Reference list format
In the text, include citations by author(s) and year, using “et al.” for three or more authors: for parenthetical references at the end of any relevant sentences use “(author[s] year)” [e.g., (White et al. 2009).], and for citations that are part of the text use “author[s] (year)…” [e.g., White et al. (2009) report that…]. Then, in a references-cited list, alphabetically list all items referenced in the text using the format: authors [list all authors, do not use et al. here]. year. article title. journal volume(issue):pages. For example, see the citations in the list of articles to choose from above.
For additional (i.e., non-journal-article) types of citations, see the MLA style information at
The audience you should have in mind is generally scientifically literate but not necessarily an expert in any given field, such as the level of the New York Times section on Science each Tuesday (nytimes.com/science) or the news pieces in the journals Science (“News of the week”, sciencemag.org) and Nature (“News & Views”, nature.com). Note that this is a news piece and not an editorial, therefore maintain the objective reporter stance (e.g., you cannot say “We should/need to/have to/etc. …”, but you can say “Options to address this policy concern include…”).
It is important to remember that your science news piece differs from a typical research term paper in that you are “reporting” on a specific study: you should succinctly describe what the study found and how it found it and then explain the policy implications and options. One way to think about the difference is to put yourself in the shoes of a news reporter who just read the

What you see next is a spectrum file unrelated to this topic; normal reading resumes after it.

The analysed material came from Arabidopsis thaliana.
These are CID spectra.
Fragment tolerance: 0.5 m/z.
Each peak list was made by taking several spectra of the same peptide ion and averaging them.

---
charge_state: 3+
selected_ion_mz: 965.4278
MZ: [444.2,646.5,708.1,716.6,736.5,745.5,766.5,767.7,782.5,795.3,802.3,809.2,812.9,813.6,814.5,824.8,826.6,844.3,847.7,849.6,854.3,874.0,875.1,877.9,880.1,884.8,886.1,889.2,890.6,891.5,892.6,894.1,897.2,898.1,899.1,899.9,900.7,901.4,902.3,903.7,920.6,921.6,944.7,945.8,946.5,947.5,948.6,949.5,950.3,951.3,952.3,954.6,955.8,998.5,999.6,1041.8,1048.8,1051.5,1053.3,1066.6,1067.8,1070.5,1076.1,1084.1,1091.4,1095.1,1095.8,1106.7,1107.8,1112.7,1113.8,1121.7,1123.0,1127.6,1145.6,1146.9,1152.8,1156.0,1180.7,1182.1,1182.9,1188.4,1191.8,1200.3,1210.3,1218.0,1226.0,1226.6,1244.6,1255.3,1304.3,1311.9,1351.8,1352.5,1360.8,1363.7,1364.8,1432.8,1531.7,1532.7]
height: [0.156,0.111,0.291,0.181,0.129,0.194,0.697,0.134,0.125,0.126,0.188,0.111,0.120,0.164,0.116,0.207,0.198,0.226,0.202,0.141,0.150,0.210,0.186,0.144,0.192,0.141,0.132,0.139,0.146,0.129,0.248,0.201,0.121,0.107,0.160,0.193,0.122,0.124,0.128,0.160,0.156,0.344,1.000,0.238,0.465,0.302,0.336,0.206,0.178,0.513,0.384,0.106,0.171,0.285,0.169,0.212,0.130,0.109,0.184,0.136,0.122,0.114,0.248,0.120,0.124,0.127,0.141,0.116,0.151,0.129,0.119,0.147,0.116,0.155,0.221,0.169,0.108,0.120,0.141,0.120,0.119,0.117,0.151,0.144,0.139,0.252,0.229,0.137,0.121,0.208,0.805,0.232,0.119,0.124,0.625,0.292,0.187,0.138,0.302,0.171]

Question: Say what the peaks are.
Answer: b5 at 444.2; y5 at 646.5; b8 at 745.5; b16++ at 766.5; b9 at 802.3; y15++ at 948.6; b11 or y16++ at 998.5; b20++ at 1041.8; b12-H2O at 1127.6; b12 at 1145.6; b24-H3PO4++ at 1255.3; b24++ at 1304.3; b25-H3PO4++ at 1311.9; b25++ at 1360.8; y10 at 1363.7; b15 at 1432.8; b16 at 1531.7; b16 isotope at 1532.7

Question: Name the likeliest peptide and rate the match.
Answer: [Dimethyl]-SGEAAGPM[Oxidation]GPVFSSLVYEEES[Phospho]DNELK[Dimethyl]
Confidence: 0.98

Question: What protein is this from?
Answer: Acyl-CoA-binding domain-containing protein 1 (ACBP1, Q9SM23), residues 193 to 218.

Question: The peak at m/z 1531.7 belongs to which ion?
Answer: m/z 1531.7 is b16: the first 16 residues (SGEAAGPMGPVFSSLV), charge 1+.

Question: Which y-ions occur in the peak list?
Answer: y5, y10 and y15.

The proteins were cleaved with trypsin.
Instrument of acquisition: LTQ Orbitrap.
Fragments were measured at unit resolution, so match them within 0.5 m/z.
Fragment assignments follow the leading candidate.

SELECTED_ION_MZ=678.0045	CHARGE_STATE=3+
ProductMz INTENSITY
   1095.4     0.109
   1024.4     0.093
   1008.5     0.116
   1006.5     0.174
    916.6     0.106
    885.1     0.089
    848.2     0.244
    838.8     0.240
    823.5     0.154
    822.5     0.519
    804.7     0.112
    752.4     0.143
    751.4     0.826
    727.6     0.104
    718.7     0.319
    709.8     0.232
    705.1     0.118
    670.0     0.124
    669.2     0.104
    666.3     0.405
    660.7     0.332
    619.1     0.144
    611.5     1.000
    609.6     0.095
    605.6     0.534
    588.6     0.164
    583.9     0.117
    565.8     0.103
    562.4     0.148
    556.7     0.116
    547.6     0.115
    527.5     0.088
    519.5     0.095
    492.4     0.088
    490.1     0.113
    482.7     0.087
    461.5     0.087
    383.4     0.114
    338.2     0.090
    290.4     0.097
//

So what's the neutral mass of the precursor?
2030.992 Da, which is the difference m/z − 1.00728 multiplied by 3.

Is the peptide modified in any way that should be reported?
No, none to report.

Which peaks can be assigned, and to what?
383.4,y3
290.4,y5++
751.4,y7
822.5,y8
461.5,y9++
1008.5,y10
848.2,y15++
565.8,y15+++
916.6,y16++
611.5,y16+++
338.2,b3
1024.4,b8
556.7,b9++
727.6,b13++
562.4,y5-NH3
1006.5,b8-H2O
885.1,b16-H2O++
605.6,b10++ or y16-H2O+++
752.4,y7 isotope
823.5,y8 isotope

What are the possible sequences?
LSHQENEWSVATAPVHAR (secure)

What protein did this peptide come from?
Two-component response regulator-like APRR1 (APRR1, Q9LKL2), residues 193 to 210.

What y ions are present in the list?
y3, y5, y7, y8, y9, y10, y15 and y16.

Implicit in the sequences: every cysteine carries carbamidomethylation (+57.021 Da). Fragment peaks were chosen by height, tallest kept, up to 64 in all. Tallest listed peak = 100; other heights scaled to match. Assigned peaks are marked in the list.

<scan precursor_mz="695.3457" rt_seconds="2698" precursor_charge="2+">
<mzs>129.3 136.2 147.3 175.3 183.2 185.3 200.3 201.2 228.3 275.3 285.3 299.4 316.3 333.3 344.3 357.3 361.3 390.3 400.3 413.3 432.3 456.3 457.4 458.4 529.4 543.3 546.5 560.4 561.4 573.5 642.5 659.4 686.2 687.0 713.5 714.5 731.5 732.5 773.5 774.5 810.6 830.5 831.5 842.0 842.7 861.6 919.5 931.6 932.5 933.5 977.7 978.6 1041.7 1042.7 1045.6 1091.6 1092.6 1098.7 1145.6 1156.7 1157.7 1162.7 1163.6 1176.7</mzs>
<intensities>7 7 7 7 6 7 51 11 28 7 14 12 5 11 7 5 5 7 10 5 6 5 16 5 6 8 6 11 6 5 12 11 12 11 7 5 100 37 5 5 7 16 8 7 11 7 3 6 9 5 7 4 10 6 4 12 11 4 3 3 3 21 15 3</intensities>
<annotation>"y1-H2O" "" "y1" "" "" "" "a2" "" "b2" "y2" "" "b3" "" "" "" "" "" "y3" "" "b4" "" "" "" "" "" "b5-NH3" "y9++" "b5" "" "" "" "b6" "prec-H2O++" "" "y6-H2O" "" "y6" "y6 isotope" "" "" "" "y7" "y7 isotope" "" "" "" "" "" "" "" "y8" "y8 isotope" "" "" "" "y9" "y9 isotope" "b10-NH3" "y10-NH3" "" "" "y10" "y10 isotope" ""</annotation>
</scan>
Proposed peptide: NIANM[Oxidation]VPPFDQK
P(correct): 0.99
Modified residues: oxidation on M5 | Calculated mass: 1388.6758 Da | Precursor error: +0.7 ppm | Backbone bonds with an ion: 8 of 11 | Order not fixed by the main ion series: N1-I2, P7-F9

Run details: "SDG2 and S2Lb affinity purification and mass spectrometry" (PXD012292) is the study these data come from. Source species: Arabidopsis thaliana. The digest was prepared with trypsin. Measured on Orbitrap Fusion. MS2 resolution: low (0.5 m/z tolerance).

ESP 001, Environmental Analysis, Fall 2013
study and wants to convey it to the general public. Another way to test whether your ideas and presentation are coherent is to discuss your news piece with a friend—if they can understand what the article is about and the potential importance of it, then you are on the right path. Most likely, you will find in this discussion that you will hone in on the issues that are important and thus improve your piece.
Additional tips along these lines are:
• Talk about key results, putting them in a context that tells the reader why you’re reporting on
these findings: part of the challenge is to focus on the most policy-relevant findings; you
don’t need to cover everything.
• Briefly mention the methods and how the study arrived at the conclusion you’re reporting
(e.g., experimental or observational study). You need to let the reader know how the conclusions were reached and any potential uncertainties that limit them (e.g., confounding factors).
• Make sure quotes are integrated and not over-used, as the language in a research article often has too much jargon for a general audience.
• Reference the study in the lead paragraph – after all, the article forms the basis of the news piece.
• Make sure you discuss how the science could be used to inform policy: go beyond the original article and bring in information you learned in class, and be specific about possible policy options and different stakeholders (e.g., who are potential winners and losers from a policy based on this science).
• If you choose to include a figure or table (this is optional), make sure it is simple enough to explain in the space you have such that it adds clarity to your article. You can make your own, or if you choose to use a figure from the article you are reporting on or another source, be sure to reference it appropriately.
For examples, see the set of original articles and companion science news pieces in the Examples folder on SmartSite (again in the “Science News” articles folder in the Resources folder). These are for demonstration only—be sure not to choose any of the articles in the Examples folder for your own Science News piece. If you are in doubt, double-check that the article you are choosing is on